There are times when it can be convenient to start referring to a user by a different identifier in your implementation. The most common case is after registration, when a user switches from being an anonymous user (with an anonymous distinct_id) to an authenticated user with an (authenticated id). In this case, you can create an Alias for the user to keep the distinct_id consistent. An alias is a string stored in a Mixpanel lookup table that is associated with an anonymous distinct_id. Once written, aliases are not editable. Any data sent to Mixpanel with an alias as the distinct_id will be remapped and written to disk using the alias's corresponding anonymous distinct_id. This allows you to start identifying a user by an authenticated id without changing the distinct_id that is ultimately written in Mixpanel.

// This makes the current ID (by default an auto-generated GUID)
// and '13793' interchangeable distinct ids.

The recommended usage pattern is to call both Mixpanel.Alias and Mixpanel.Identify (with the Mixpanel generated distinct ID, as shown in the example above) when the user signs up, and only Mixpanel.Identify (with the aliased user ID) on future log ins. This will keep your signup funnels working correctly.

If you use Mixpanel.Alias, we recommend only calling it once during the lifetime of the user.

Storing user profiles

In addition to events, you can store user profiles in Mixpanel's People Analytics product. Profiles are persistent sets of properties that describe a user—things like name, email address, and signup date. You can use profiles to explore and segment users by who they are, rather than what they did. You can also use profiles to send notifications, such as emails, SMS, or push notifications.

Before you send profile updates, you must call Mixpanel.Identify. This ensures that you only have registered users saved in the system.

Setting profile properties

You can set properties on a user profile with Mixpanel.people.Set.

// mixpanel identify: must be called before
// people properties can be set

// Sets user 13793's "Plan" attribute to "Premium"
Mixpanel.people.Set("Plan", "Premium");

This will set a "Plan" property, with a value "Premium," on user 13793's profile. If there isn't a profile with distinct_id 13793 in Mixpanel already, a new profile will be created. If user 13793 already has a property named "Plan" in their profile, the old value will be overwritten with "Premium."

Incrementing numeric properties

You can use Mixpanel.people.Increment to change the current value of numeric properties. This is useful when you want to keep a running tally of things, such as games played, messages sent, or points earned.

// Here we increment the user's point count by 500.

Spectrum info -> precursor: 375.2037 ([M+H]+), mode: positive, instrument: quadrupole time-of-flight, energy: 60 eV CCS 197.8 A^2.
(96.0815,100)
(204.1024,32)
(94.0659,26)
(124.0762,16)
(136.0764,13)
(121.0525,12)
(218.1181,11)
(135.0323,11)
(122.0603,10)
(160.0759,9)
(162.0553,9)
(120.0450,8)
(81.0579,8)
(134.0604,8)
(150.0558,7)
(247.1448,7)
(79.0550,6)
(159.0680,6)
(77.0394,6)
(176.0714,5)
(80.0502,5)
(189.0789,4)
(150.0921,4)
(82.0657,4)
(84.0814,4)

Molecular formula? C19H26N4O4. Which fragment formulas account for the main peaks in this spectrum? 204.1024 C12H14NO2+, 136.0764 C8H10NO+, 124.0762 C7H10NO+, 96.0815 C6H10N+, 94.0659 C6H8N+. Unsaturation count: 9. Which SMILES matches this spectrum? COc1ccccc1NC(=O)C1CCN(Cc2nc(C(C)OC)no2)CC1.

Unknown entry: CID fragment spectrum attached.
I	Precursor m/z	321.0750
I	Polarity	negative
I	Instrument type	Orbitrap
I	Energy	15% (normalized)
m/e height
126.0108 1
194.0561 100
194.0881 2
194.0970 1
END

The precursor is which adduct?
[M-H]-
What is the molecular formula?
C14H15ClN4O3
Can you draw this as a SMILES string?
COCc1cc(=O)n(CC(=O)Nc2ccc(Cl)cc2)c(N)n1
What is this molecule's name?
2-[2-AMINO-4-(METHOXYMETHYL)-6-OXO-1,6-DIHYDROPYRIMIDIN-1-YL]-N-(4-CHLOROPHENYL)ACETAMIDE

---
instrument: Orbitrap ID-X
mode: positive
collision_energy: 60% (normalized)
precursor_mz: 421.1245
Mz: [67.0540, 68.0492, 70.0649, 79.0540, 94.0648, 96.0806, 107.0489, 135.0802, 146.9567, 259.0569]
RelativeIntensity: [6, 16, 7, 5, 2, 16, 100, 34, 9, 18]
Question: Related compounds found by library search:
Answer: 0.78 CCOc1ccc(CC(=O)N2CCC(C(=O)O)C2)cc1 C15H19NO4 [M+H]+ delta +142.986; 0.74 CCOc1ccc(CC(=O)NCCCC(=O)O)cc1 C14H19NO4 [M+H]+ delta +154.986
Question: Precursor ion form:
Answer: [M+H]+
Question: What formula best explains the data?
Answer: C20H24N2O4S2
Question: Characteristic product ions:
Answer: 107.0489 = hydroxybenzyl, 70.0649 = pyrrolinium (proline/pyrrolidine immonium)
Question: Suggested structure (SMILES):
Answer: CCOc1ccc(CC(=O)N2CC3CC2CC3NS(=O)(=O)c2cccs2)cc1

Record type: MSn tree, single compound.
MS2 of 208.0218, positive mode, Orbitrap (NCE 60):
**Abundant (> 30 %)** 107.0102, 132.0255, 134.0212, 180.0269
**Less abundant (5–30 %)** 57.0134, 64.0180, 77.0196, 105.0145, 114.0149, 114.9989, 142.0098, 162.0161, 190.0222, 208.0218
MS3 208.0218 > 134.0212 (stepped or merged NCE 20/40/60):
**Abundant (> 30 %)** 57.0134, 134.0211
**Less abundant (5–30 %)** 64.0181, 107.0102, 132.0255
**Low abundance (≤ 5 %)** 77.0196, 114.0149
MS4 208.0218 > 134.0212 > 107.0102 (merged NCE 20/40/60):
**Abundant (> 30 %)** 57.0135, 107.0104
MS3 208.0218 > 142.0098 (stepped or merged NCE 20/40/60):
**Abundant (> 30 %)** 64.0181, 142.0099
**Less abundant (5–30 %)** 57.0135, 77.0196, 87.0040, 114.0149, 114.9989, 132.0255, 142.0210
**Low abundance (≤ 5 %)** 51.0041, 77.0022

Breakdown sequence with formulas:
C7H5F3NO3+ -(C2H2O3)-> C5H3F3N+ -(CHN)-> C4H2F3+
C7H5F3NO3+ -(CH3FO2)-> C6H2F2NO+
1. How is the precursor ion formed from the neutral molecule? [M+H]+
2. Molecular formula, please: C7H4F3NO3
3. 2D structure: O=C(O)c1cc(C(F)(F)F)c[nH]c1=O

Mixpanel.people.Increment("point count", 500);

Other types of profile updates

There are a few other types of profile updates. To learn more, please see the Full API reference.

Tracking revenue

Mixpanel makes it easy to analyze the revenue you earn from individual customers. By associating charges with user profiles, you can compare revenue across different customer segments and calculate things like lifetime value.

You can track a single transaction with Mixpanel.people.TrackCharge. This call will add transactions to the individual user profile, which will also be reflected in the Mixpanel Revenue report.

// Make sure identify has been called before making revenue
// updates

// Tracks $100 in revenue for user 13793

// Refund this user 50 dollars

// Tracks $25 in revenue for user 13793 on the 2nd of
// January
var props = new Value();
props["time"] = "2012-01-02T00:00:00";

Mixpanel.people.TrackCharge(25, props);

Registering for push notifications

The Mixpanel library includes support for sending iOS push notification device tokens to Mixpanel. Once you send a device token, you can use Mixpanel to send push notifications to your app.

Android push notifications are not supported through this Mixpanel library or through the Unity Notification Services class.

You can send a device token to Mixpanel from the Unity NotificationServices.RegisterForNotifications class, using Mixpanel.people.PushDeviceToken

using UnityEngine;
using System.Collections;
using NotificationServices = UnityEngine.iOS.NotificationServices;
using NotificationType = UnityEngine.iOS.NotificationType;
using mixpanel;

public class NotificationRegistrationExample : MonoBehaviour {
  bool tokenSent;

  void Start() {
    tokenSent = false;

    NotificationType.Alert |
    NotificationType.Badge |

  void Update () {
    if (!tokenSent) {
      byte[] token = NotificationServices.deviceToken;
      if (token != null) {

        // Make sure identify has been called
        // before sending a device token.

        // This sends the deviceToken to Mixpanel
        #if UNITY_IOS
          Mixpanel.people.PushDeviceToken = token;

        tokenSent = true;